* Erdogan has said will "wipe out" Twitter
* US calls ban anti-democratic
* DNS numbers, used to get round ban, no longer working
By Daren Butler
ISTANBUL, March 22 Turks faced fresh
difficulties in accessing the Internet on Saturday after the
government blocked access to Twitter, the site where
tweets on a corruption scandal have angered Prime Minister
Twitter was blocked late on Thursday, hours after Erdogan
vowed to "wipe out" the social media service. Leading
international condemnation, the White House said the Twitter ban
undermined democracy and free speech.
Turks attempting to access Twitter have found an Internet
page carrying court rulings saying that a "protection measure"
has been taken, blocking the site.
But many have been able to get around the ban, either by
using virtual private network (VPN) software or changing their
Domain Name System (DNS) setting, effectively disguising their
computers' geographical whereabouts.
By Saturday, though, computers that had been set with DNS
numbers widely circulated to help people get around the ban were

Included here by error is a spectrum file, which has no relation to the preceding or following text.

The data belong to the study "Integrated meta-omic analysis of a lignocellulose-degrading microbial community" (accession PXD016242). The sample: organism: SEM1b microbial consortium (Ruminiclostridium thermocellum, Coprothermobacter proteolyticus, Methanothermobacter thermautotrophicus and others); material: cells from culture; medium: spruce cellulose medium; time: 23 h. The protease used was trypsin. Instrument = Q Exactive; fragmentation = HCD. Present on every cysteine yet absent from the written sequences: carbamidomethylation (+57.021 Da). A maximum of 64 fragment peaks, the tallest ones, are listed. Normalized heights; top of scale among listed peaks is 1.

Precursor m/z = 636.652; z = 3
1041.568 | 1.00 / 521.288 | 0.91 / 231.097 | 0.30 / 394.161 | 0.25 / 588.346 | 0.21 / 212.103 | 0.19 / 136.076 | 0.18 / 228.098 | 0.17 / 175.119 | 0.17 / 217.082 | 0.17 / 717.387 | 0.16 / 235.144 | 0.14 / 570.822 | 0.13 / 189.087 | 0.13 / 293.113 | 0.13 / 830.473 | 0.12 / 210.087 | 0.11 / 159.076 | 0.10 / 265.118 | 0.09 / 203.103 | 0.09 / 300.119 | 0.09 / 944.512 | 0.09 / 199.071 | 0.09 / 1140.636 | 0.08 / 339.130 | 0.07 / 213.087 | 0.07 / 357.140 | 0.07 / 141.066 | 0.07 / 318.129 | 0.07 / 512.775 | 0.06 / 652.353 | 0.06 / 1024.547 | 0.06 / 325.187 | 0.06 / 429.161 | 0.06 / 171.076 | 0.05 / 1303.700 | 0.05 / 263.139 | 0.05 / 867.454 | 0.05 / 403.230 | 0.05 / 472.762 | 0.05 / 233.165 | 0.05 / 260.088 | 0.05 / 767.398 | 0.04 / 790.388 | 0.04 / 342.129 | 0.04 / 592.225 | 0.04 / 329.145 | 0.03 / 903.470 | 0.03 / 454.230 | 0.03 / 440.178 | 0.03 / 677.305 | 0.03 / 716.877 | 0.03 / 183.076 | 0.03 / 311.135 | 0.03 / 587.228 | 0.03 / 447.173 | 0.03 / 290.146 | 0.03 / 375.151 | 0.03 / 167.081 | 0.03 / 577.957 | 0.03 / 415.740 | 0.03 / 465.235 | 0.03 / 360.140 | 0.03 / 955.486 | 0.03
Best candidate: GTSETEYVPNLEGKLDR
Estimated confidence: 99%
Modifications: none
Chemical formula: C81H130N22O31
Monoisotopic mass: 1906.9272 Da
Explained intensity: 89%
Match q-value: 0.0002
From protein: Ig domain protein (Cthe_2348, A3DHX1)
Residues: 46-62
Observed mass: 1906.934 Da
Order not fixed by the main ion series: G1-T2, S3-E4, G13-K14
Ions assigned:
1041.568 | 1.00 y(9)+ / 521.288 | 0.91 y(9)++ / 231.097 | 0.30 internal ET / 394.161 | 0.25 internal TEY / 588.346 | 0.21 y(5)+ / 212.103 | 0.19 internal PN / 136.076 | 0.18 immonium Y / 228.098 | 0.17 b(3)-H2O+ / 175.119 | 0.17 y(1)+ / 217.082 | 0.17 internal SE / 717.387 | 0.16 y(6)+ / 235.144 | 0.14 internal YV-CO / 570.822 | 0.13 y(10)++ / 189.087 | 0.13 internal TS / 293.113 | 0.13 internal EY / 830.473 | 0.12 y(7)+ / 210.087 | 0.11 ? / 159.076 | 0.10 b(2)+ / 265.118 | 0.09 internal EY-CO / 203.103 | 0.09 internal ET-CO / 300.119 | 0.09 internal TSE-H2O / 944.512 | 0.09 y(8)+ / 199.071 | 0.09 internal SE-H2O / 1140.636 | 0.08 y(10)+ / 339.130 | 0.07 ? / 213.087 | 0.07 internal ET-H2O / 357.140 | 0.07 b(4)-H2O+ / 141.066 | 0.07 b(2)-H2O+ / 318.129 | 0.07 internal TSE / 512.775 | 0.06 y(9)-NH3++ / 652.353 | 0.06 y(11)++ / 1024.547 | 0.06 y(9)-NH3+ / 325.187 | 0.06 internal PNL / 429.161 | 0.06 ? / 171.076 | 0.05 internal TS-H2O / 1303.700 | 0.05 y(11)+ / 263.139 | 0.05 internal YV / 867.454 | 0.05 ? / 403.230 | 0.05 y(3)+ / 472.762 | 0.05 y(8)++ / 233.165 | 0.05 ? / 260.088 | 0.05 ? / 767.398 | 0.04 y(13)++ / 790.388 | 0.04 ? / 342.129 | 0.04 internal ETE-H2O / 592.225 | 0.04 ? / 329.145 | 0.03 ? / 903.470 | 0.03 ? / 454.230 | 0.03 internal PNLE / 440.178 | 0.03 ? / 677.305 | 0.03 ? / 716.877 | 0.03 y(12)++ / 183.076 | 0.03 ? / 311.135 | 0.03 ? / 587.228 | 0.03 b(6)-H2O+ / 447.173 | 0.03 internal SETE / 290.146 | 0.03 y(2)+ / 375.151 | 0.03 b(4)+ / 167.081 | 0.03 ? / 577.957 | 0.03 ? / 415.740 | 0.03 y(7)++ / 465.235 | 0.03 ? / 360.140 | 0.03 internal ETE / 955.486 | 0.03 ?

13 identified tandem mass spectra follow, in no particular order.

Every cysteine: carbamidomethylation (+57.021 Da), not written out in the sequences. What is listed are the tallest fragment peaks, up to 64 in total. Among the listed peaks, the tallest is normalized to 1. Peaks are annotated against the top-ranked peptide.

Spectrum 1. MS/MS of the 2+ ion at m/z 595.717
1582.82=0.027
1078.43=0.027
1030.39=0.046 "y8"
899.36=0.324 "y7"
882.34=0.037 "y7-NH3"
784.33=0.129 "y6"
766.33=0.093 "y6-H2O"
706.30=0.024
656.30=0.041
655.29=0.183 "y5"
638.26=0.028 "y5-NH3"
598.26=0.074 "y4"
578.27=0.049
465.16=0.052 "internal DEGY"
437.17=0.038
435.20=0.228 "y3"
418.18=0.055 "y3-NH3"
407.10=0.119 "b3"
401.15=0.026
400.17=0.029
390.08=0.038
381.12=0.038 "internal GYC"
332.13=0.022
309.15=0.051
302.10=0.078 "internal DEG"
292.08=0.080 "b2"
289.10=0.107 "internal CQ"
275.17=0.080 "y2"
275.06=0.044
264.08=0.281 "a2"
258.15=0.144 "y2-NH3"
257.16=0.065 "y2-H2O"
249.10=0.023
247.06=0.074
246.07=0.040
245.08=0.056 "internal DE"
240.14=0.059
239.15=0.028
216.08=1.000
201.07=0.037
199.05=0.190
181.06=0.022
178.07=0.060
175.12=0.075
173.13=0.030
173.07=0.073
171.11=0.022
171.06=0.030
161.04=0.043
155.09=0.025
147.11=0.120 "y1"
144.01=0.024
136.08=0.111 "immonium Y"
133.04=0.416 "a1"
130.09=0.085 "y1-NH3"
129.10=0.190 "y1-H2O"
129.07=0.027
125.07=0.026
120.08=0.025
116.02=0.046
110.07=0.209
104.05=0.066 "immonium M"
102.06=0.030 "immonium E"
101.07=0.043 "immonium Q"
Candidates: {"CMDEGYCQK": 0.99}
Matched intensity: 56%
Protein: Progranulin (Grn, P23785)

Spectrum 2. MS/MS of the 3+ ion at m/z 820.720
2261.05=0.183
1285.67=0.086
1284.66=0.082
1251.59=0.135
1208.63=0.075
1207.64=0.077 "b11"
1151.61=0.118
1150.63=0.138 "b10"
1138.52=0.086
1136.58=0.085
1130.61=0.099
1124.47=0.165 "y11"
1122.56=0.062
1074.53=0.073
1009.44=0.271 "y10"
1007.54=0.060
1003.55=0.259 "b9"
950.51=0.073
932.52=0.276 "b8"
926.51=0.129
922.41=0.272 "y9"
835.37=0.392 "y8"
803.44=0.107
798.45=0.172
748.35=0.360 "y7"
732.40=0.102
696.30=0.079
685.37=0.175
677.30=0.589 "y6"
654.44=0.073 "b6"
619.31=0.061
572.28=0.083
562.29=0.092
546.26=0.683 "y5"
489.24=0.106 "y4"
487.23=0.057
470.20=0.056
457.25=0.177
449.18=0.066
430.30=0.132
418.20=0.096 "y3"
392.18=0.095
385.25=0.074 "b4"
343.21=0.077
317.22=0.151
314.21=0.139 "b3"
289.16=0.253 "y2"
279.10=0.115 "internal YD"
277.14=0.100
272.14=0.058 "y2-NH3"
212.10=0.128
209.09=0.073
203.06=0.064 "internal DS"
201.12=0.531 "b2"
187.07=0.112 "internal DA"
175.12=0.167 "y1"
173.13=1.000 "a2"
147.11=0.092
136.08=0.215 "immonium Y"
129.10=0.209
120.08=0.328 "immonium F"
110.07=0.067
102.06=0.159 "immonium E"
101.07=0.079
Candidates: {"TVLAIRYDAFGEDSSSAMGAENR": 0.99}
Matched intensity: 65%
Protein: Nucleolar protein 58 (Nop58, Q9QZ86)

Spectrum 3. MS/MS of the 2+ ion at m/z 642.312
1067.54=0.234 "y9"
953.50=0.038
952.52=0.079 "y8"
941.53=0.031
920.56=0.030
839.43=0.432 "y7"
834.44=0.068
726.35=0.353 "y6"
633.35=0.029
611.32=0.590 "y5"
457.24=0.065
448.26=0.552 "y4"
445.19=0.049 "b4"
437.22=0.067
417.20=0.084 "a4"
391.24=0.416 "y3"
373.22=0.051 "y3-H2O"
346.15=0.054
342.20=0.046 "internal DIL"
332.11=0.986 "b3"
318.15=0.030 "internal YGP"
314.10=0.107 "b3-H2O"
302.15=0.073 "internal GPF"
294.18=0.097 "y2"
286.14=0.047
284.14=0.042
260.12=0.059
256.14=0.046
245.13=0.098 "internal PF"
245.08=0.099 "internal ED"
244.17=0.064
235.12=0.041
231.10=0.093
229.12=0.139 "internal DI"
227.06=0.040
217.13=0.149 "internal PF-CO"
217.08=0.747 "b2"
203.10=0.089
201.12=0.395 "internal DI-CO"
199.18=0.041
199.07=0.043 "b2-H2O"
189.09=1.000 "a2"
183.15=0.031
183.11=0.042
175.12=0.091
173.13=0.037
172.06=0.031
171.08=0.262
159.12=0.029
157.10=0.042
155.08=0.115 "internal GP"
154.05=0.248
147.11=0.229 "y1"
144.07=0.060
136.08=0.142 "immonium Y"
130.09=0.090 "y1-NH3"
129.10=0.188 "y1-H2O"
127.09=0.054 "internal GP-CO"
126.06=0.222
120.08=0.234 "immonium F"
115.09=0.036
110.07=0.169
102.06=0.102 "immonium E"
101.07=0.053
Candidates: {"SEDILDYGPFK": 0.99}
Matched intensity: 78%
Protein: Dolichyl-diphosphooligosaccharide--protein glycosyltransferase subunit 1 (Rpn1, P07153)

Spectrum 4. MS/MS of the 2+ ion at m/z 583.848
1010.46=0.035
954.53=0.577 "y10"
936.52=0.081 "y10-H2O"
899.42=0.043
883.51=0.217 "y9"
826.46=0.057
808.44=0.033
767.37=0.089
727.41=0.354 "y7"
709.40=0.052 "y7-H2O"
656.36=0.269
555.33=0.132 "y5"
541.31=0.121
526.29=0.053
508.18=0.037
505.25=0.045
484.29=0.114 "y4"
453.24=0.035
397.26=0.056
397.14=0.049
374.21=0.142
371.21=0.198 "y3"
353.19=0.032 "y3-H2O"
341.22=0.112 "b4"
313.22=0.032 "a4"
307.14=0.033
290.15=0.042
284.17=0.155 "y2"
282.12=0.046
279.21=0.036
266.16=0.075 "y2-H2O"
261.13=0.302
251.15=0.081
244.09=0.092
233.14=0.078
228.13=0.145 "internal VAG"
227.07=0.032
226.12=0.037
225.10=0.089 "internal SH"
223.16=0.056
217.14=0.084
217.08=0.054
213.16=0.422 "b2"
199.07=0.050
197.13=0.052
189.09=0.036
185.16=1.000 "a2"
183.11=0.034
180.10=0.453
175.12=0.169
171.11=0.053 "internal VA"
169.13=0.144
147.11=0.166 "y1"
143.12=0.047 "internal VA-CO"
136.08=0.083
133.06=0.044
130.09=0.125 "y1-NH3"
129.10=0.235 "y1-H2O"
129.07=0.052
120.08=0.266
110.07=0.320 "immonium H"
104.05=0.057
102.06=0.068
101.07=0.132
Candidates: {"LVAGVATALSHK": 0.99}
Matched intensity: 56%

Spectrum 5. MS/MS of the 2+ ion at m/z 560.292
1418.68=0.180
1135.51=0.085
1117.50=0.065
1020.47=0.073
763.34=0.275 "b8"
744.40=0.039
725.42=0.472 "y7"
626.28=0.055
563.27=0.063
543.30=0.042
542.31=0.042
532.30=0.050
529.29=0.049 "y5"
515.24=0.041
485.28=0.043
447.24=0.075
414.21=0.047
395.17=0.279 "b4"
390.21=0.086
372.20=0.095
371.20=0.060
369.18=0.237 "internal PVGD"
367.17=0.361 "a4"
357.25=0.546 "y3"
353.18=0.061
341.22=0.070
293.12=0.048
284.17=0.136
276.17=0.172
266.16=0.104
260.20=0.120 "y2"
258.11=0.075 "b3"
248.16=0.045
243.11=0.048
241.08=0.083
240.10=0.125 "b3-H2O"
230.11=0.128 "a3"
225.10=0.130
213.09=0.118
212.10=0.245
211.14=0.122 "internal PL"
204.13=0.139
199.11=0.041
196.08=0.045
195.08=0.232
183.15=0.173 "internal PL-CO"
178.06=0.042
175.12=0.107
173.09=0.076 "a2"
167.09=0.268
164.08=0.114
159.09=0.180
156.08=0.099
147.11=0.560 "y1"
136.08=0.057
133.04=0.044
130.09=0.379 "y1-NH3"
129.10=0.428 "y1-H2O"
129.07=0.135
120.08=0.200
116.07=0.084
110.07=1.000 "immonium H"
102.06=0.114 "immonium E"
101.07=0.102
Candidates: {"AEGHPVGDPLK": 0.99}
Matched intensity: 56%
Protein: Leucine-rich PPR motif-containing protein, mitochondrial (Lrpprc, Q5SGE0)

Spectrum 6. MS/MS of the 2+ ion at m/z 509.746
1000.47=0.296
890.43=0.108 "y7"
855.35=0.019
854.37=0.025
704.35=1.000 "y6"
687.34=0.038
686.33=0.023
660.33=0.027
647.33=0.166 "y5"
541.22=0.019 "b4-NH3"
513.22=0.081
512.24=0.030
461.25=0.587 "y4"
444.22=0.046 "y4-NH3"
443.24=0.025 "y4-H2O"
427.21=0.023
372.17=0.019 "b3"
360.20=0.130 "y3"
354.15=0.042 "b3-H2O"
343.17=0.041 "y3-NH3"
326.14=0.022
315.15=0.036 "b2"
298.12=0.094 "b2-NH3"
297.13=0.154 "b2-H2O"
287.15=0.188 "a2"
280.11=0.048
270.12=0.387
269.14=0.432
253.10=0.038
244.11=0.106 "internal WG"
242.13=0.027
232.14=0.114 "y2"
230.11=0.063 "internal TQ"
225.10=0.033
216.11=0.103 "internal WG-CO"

not able to access the Internet at all.
"Apparently alternate DNS servers are also blocked in
Turkey. New settings are being circulated," wrote one Twitter
There was no immediate official comment.
Erdogan, who is campaigning for his party in local elections
on March 30, did not talk about the Twitter block at rallies on
Friday. He was due to continue campaigning on Saturday in the
southern province of Hatay and in the capital Ankara.
Industry Minister Fikri Isik said on Friday talks with
Twitter were taking place and the ban would be lifted if the San
Francisco-based firm appointed a representative in Turkey and
agreed to block specific content when requested by Turkish
The company said in a subsequent tweet: "We stand with our
users in Turkey who rely on Twitter as a vital communications
platform. We hope to have full access returned soon."
A company spokesman declined to say whether it would appoint
someone in Turkey but said it was moving forward in talks with
(Editing by Robin Pomeroy)